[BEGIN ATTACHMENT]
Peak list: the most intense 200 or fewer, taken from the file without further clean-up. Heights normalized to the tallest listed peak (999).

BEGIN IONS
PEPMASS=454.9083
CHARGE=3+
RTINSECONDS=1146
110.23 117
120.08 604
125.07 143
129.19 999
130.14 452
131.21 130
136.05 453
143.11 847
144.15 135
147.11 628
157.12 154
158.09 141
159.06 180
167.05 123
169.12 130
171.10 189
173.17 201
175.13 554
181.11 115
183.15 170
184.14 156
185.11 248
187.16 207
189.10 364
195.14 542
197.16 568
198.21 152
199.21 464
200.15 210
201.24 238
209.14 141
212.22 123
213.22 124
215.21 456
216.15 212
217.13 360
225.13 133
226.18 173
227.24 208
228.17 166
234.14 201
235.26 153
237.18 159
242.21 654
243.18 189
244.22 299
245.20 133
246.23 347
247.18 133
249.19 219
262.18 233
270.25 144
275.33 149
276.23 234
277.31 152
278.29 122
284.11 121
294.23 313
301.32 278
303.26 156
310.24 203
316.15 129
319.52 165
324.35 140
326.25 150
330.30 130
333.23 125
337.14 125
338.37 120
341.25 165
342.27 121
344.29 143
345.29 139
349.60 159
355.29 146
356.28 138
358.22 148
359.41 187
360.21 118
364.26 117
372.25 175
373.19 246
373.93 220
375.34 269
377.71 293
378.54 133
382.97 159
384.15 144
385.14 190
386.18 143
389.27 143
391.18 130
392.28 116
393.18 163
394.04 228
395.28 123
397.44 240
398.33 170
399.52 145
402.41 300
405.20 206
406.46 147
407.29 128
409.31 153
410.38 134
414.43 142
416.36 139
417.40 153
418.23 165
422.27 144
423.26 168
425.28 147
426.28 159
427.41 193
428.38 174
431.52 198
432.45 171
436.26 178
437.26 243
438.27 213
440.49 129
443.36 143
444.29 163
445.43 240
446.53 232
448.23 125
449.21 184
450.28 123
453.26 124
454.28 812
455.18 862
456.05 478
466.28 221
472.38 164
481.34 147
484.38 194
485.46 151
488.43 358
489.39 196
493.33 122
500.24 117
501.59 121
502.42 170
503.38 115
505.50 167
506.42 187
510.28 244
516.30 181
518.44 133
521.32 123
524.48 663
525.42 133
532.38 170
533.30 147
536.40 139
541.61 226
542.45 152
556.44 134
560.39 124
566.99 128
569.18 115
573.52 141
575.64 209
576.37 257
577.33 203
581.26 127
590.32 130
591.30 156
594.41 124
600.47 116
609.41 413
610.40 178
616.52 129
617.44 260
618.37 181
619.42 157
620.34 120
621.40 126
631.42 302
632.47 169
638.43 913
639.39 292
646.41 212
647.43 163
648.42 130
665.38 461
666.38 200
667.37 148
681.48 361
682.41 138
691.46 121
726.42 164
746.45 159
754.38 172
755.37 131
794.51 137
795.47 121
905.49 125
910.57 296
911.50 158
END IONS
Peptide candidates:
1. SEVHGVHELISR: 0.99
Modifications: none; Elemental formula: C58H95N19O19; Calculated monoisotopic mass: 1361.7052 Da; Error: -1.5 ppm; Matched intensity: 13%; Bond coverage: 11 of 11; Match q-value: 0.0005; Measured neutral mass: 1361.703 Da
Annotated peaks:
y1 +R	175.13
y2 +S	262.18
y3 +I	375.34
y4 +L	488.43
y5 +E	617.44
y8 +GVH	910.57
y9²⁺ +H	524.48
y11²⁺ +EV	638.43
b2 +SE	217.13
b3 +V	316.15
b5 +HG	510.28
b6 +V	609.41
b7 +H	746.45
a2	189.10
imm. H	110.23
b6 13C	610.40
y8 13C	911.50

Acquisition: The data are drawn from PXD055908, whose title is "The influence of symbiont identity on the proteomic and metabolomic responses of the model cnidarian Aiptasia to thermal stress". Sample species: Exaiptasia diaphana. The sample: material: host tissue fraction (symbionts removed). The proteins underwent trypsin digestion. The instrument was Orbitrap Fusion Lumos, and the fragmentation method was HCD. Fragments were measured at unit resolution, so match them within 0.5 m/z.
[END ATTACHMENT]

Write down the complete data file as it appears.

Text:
Peak list: the most intense 200 or fewer, taken from the file without further clean-up. Heights normalized to the tallest listed peak (999).

BEGIN IONS
PEPMASS=454.9083
CHARGE=3+
RTINSECONDS=1146
110.23 117
120.08 604
125.07 143
129.19 999
130.14 452
131.21 130
136.05 453
143.11 847
144.15 135
147.11 628
157.12 154
158.09 141
159.06 180
167.05 123
169.12 130
171.10 189
173.17 201
175.13 554
181.11 115
183.15 170
184.14 156
185.11 248
187.16 207
189.10 364
195.14 542
197.16 568
198.21 152
199.21 464
200.15 210
201.24 238
209.14 141
212.22 123
213.22 124
215.21 456
216.15 212
217.13 360
225.13 133
226.18 173
227.24 208
228.17 166
234.14 201
235.26 153
237.18 159
242.21 654
243.18 189
244.22 299
245.20 133
246.23 347
247.18 133
249.19 219
262.18 233
270.25 144
275.33 149
276.23 234
277.31 152
278.29 122
284.11 121
294.23 313
301.32 278
303.26 156
310.24 203
316.15 129
319.52 165
324.35 140
326.25 150
330.30 130
333.23 125
337.14 125
338.37 120
341.25 165
342.27 121
344.29 143
345.29 139
349.60 159
355.29 146
356.28 138
358.22 148
359.41 187
360.21 118
364.26 117
372.25 175
373.19 246
373.93 220
375.34 269
377.71 293
378.54 133
382.97 159
384.15 144
385.14 190
386.18 143
389.27 143
391.18 130
392.28 116
393.18 163
394.04 228
395.28 123
397.44 240
398.33 170
399.52 145
402.41 300
405.20 206
406.46 147
407.29 128
409.31 153
410.38 134
414.43 142
416.36 139
417.40 153
418.23 165
422.27 144
423.26 168
425.28 147
426.28 159
427.41 193
428.38 174
431.52 198
432.45 171
436.26 178
437.26 243
438.27 213
440.49 129
443.36 143
444.29 163
445.43 240
446.53 232
448.23 125
449.21 184
450.28 123
453.26 124
454.28 812
455.18 862
456.05 478
466.28 221
472.38 164
481.34 147
484.38 194
485.46 151
488.43 358
489.39 196
493.33 122
500.24 117
501.59 121
502.42 170
503.38 115
505.50 167
506.42 187
510.28 244
516.30 181
518.44 133
521.32 123
524.48 663
525.42 133
532.38 170
533.30 147
536.40 139
541.61 226
542.45 152
556.44 134
560.39 124
566.99 128
569.18 115
573.52 141
575.64 209
576.37 257
577.33 203
581.26 127
590.32 130
591.30 156
594.41 124
600.47 116
609.41 413
610.40 178
616.52 129
617.44 260
618.37 181
619.42 157
620.34 120
621.40 126
631.42 302
632.47 169
638.43 913
639.39 292
646.41 212
647.43 163
648.42 130
665.38 461
666.38 200
667.37 148
681.48 361
682.41 138
691.46 121
726.42 164
746.45 159
754.38 172
755.37 131
794.51 137
795.47 121
905.49 125
910.57 296
911.50 158
END IONS
Peptide candidates:
1. SEVHGVHELISR: 0.99
Modifications: none; Elemental formula: C58H95N19O19; Calculated monoisotopic mass: 1361.7052 Da; Error: -1.5 ppm; Matched intensity: 13%; Bond coverage: 11 of 11; Match q-value: 0.0005; Measured neutral mass: 1361.703 Da
Annotated peaks:
y1 +R	175.13
y2 +S	262.18
y3 +I	375.34
y4 +L	488.43
y5 +E	617.44
y8 +GVH	910.57
y9²⁺ +H	524.48
y11²⁺ +EV	638.43
b2 +SE	217.13
b3 +V	316.15
b5 +HG	510.28
b6 +V	609.41
b7 +H	746.45
a2	189.10
imm. H	110.23
b6 13C	610.40
y8 13C	911.50

Acquisition: The data are drawn from PXD055908, whose title is "The influence of symbiont identity on the proteomic and metabolomic responses of the model cnidarian Aiptasia to thermal stress". Sample species: Exaiptasia diaphana. The sample: material: host tissue fraction (symbionts removed). The proteins underwent trypsin digestion. The instrument was Orbitrap Fusion Lumos, and the fragmentation method was HCD. Fragments were measured at unit resolution, so match them within 0.5 m/z.